- Practice habits that enhance their leadership effectiveness
- Improve a work process using a structured model
- Conduct crucial conversations with colleagues
- Use emotional intelligence skills when interacting with others
- Create a long-term professional development plan
Competencies: Communication, Composure, Inspiration, Integrity and Trust, Interpersonal Savvy, Mission-Focused, Personal and Professional Development, Results-Driven.
This interactive e-learning program introduces federal court employees to aspects of the federal courts outside of their specific job responsibilities. The program teaches how the courts work, how they are organized, and how they fit into the U.S. system of government. This program is also available on the Center’s public website to help interested students, the media, and the public learn more about the federal courts.
This program provides a basic understanding of project management principles for use in the courts. The program is ideal for court staff who are seeking an introduction to project management and who have limited or no experience with project management principles. Participants learn how to plan, schedule, and manage projects.
- Distinguish what a project is and is not
- Identify the characteristics of a successful project and project manager
- Delineate the roles of team members and stakeholders
- Develop a project definition document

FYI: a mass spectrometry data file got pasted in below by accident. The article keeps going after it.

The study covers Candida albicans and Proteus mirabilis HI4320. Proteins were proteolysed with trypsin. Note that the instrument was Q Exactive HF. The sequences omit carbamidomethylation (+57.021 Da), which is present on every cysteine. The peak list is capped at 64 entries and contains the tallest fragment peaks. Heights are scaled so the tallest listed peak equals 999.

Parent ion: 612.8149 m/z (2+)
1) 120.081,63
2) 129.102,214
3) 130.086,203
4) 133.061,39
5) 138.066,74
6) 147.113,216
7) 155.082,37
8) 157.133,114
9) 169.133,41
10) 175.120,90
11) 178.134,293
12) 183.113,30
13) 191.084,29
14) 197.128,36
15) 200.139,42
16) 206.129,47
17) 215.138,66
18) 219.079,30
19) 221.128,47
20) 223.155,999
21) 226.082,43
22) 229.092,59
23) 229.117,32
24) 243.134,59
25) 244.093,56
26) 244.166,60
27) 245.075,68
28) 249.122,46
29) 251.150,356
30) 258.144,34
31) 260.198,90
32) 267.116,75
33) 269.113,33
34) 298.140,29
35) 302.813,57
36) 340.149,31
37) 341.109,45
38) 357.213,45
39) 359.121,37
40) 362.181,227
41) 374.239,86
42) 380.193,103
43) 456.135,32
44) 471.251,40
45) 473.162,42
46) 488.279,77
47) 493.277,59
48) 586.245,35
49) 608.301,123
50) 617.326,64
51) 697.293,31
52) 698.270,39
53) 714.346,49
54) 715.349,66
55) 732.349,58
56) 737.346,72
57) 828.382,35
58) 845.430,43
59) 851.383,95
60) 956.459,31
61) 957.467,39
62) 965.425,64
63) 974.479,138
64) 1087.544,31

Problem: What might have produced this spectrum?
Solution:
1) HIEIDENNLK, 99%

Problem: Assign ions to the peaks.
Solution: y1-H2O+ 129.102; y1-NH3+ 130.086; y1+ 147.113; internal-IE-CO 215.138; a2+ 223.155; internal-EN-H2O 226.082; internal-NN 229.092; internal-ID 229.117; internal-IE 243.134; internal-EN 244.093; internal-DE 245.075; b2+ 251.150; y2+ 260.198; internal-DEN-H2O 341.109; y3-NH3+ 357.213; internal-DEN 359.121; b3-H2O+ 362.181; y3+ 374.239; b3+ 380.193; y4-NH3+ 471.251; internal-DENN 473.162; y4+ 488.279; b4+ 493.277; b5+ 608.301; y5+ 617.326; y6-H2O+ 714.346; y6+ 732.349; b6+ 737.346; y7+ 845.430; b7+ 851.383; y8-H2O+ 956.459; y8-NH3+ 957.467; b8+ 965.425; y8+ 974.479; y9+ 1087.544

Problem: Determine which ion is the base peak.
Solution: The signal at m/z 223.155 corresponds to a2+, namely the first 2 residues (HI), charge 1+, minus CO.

- Identify tools for implementing work schedules
- List the right questions to ask when planning a project
- Create a network sequence diagram for a project
Competencies: Collaboration, Problem Solving, Self-Development
This e-learning program reviews the knowledge and skills needed to answer the public’s questions on rules and procedures without offering inappropriate advice. Two versions of the program are available: one for staff working in appellate and district courts and one for staff working in bankruptcy courts.
- Answer questions on court rules and procedures while avoiding giving legal advice or inappropriate answers
- Handle challenging customer service situations using the H.E.L.P. model
Competencies: Communication, Court System Awareness, Customer Service
Everyone shares the desire to be treated with respect. This program provides an approach for addressing differences, such as generational, cultural, or religious, which can be the root causes of disrespect among co-workers. Participants learn the M.E.E.T. method and learn how they can use it to resolve differences and promote a respectful and tolerant workplace. The method contains four steps: (M) make time to discuss the situation, (E) explore differences, (E) encourage respect, and (T) take responsibility.
- Explain the benefits of mutual respect in the workplace